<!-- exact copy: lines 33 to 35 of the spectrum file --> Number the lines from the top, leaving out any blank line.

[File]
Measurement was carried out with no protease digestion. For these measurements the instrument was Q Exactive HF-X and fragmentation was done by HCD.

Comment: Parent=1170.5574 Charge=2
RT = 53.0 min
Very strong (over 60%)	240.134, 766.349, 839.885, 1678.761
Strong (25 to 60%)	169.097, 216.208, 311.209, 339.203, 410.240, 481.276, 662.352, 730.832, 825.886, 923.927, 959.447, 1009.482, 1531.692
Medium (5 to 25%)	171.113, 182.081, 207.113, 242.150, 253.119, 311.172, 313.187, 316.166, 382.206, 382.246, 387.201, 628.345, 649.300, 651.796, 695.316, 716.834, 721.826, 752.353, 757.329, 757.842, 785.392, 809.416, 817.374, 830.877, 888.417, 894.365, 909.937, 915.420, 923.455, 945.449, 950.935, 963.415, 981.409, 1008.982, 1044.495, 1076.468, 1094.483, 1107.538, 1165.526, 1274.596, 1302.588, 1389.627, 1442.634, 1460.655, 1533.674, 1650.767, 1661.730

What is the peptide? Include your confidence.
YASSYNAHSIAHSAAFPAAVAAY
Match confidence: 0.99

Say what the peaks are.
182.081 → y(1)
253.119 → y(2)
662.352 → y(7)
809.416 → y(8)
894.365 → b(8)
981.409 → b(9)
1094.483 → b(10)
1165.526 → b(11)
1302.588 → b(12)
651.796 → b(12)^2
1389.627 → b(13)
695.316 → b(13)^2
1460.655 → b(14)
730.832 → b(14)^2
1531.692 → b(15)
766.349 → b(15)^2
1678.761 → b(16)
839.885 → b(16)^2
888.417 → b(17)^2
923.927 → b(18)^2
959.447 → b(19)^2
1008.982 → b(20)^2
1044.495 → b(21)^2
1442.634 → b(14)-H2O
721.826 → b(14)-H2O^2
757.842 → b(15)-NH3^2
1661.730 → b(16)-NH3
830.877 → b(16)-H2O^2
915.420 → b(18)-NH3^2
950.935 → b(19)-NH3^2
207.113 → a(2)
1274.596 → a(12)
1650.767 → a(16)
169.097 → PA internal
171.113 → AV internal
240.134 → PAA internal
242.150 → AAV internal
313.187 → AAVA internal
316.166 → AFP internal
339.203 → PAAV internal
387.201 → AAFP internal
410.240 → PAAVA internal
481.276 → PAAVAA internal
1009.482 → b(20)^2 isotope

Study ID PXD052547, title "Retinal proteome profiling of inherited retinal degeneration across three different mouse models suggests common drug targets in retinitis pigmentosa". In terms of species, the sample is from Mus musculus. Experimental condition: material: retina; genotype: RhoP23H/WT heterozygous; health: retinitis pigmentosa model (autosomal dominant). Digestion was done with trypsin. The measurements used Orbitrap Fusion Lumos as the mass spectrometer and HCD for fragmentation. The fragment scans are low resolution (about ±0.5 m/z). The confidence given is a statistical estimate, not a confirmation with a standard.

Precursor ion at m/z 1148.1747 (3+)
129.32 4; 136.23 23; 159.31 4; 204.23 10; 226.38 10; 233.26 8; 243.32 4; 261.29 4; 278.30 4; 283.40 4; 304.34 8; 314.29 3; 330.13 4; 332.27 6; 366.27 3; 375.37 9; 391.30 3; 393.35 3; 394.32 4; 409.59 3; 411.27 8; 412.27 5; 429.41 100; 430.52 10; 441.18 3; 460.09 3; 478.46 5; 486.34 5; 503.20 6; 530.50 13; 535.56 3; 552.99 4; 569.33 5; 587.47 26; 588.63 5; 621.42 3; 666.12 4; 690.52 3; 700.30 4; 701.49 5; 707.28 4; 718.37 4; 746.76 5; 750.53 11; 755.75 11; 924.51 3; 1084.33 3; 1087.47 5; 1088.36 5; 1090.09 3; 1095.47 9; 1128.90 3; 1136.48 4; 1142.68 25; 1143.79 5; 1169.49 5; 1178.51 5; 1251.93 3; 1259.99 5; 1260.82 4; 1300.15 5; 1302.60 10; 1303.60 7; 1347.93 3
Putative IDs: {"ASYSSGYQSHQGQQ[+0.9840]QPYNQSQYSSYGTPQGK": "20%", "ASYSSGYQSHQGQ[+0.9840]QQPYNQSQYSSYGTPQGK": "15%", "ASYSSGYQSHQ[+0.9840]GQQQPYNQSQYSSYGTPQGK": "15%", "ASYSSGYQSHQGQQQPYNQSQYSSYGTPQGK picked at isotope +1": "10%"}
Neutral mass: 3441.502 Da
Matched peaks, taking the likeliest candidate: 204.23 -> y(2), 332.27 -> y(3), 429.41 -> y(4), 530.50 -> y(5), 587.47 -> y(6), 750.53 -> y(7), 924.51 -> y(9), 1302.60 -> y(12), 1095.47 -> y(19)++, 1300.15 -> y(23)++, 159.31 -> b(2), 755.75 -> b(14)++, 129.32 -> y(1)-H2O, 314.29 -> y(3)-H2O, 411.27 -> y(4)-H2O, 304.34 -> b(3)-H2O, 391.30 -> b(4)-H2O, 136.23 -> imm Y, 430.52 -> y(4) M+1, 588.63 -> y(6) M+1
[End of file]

1044.495 → b(21)^2
1442.634 → b(14)-H2O
721.826 → b(14)-H2O^2